Looking at some of the older stuff and for ∫1/10(x)(6x^2-15) dx became 1/120 ∫12x(6x^2-15) dx, how was the 1/120 ∫12x arrived at?

Results 1 to 8 of 8

- February 22nd 2013, 01:20 PM #1

- Joined
- Feb 2013
- From
- Ireland
- Posts
- 15

- February 22nd 2013, 01:43 PM #2

- Joined
- Feb 2013
- From
- Toronto
- Posts
- 3

- February 22nd 2013, 01:47 PM #3

- Joined
- Feb 2013
- From
- Ireland
- Posts
- 15

- February 22nd 2013, 01:49 PM #4

- Joined
- Feb 2013
- From
- Toronto
- Posts
- 3

- February 22nd 2013, 02:03 PM #5

- Joined
- Feb 2013
- From
- Ireland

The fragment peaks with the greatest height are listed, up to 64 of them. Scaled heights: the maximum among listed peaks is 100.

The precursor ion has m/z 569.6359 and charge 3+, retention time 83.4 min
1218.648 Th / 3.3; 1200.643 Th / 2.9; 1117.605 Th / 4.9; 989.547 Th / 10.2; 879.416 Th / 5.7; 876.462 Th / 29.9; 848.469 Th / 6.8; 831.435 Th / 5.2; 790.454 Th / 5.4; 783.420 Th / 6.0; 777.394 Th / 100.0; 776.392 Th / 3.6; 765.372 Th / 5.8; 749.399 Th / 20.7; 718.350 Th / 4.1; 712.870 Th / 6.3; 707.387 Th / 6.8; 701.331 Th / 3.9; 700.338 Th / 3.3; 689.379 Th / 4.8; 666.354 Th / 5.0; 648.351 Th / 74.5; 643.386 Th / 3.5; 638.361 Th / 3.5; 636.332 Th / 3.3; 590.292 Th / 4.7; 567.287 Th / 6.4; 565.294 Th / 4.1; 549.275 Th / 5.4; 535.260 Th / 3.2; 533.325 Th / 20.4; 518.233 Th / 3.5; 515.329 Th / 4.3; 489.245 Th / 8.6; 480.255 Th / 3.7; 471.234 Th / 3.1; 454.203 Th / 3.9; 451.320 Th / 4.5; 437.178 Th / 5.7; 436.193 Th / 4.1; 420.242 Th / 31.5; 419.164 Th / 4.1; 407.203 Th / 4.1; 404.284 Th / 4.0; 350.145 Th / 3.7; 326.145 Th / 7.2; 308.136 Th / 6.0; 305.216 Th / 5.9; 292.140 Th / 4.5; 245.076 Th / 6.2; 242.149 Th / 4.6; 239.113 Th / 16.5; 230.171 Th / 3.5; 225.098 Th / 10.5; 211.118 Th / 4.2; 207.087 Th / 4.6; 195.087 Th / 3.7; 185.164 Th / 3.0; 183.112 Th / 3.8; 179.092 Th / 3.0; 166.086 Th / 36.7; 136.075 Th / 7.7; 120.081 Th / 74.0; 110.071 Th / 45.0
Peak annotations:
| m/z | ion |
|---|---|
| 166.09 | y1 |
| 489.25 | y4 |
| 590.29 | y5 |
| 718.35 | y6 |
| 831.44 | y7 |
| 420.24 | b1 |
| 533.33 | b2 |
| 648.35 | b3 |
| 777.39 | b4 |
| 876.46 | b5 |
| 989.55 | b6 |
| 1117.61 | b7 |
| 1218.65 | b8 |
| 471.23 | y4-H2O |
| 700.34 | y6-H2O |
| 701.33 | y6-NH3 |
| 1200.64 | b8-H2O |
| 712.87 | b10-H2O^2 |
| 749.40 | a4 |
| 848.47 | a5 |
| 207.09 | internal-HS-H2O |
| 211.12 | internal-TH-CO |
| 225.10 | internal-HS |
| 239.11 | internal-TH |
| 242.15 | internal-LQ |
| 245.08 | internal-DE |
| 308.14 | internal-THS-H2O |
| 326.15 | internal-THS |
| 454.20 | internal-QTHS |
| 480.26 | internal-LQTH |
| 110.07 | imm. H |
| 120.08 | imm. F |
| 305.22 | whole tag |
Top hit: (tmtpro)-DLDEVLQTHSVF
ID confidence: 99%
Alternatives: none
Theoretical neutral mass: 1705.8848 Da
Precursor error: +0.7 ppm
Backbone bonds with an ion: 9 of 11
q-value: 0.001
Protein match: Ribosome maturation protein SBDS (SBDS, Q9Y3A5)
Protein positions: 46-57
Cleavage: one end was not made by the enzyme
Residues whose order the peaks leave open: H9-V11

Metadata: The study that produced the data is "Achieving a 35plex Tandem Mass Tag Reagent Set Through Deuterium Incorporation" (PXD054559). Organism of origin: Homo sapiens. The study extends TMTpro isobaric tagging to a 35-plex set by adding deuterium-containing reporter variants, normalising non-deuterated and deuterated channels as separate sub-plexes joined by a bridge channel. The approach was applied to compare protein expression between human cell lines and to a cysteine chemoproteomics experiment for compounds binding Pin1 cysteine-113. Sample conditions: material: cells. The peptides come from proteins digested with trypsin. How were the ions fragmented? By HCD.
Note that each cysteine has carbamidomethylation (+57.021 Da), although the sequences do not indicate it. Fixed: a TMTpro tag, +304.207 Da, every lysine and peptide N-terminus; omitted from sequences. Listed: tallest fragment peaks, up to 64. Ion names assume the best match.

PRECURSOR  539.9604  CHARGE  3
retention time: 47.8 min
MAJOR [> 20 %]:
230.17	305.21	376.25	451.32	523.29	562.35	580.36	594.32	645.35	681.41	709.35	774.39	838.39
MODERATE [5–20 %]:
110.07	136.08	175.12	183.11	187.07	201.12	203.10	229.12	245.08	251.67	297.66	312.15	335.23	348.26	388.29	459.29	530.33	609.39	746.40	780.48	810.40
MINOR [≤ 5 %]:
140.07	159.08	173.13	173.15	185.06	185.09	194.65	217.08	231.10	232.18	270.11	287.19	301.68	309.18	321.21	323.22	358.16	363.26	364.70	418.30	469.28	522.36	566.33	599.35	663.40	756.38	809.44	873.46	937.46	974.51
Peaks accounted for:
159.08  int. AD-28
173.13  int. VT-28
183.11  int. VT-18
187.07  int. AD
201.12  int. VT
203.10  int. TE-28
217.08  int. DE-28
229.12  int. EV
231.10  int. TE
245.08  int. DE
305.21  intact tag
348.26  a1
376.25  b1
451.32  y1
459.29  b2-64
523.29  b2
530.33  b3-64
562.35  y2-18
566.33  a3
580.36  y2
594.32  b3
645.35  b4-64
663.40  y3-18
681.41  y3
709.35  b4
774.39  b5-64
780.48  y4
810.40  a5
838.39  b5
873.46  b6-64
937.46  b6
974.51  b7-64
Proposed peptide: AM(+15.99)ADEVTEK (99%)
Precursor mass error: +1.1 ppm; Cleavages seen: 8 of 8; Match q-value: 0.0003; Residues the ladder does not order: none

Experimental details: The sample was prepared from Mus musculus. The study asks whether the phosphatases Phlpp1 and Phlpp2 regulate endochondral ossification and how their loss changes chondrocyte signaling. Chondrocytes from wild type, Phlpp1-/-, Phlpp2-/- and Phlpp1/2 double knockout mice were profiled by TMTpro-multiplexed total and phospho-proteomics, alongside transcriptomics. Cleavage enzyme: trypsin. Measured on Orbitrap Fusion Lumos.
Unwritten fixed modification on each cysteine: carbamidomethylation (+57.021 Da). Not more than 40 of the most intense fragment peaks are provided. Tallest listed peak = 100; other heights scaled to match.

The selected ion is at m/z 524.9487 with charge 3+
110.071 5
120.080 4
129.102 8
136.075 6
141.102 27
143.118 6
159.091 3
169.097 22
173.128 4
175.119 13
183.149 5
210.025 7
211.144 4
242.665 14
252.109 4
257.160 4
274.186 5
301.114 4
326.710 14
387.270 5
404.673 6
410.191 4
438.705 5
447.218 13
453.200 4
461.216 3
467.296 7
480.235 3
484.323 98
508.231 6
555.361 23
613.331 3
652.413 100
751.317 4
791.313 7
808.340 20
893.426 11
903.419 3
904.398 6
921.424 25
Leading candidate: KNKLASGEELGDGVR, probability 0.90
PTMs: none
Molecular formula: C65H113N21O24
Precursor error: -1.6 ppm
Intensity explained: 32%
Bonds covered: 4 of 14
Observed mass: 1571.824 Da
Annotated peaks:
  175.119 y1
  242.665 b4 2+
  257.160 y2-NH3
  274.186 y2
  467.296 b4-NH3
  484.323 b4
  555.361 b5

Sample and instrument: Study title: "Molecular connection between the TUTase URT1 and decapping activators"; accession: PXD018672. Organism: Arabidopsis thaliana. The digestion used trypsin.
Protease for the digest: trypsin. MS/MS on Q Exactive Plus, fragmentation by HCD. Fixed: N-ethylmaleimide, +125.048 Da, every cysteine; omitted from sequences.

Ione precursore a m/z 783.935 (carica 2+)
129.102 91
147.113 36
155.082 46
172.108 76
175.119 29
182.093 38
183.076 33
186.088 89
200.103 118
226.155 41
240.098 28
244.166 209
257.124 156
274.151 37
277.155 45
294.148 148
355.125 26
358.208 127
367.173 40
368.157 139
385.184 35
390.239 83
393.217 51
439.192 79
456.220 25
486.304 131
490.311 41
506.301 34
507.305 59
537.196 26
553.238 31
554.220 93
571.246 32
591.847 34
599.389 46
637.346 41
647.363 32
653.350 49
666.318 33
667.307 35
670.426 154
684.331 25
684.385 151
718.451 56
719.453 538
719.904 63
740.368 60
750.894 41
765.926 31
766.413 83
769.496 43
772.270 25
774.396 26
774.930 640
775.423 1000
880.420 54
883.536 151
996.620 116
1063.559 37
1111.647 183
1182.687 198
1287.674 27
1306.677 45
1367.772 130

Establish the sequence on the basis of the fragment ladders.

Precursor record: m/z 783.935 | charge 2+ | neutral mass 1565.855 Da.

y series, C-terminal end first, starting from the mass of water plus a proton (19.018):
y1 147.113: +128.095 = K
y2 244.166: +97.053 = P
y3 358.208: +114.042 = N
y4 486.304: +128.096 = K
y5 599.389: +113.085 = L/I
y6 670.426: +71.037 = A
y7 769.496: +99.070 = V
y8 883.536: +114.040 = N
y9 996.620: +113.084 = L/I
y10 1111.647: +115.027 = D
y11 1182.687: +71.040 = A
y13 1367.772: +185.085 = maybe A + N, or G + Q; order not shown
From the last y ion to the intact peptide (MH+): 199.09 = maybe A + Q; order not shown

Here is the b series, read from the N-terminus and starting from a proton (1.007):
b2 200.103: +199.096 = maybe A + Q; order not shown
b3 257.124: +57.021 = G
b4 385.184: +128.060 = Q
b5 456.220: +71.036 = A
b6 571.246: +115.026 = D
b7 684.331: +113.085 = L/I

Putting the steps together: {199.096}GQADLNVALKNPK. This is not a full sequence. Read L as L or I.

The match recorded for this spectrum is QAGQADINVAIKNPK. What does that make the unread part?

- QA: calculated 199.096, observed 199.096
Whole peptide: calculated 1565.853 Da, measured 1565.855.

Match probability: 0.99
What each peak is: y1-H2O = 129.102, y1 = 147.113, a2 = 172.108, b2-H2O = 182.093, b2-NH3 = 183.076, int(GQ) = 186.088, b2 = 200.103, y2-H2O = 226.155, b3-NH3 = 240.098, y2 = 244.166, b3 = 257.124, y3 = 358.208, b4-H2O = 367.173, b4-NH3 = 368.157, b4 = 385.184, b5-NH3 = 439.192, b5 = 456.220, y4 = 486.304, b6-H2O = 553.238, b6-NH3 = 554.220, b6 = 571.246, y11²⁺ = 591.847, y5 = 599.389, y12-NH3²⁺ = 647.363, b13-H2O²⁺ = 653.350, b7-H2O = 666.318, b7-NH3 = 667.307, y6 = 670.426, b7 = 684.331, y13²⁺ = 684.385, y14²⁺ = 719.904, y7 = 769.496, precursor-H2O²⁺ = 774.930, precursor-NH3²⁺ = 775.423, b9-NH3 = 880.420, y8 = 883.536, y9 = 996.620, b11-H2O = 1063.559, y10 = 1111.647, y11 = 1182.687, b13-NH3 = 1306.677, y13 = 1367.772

- Posts
- 15

- February 22nd 2013, 02:16 PM #6

- Joined
- Feb 2013
- From
- Toronto
- Posts
- 3

## Re: Question

EDIT:

**1/120 ∫12x(6x^2-15) dx**

=1/120**∫ 72x^3-180x dx**I'm sorry i forgot that it was possible that you didn't cover u-substitution, which is just a method of integration and all you had to do was multiply it out and integrate the polynomial! sorry!

and 1/120 was probably to avoid fractions during integration

- February 22nd 2013, 11:55 PM #7

- Joined
- Feb 2013
- From
- Ireland
- Posts
- 15

- February 23rd 2013, 06:43 AM #8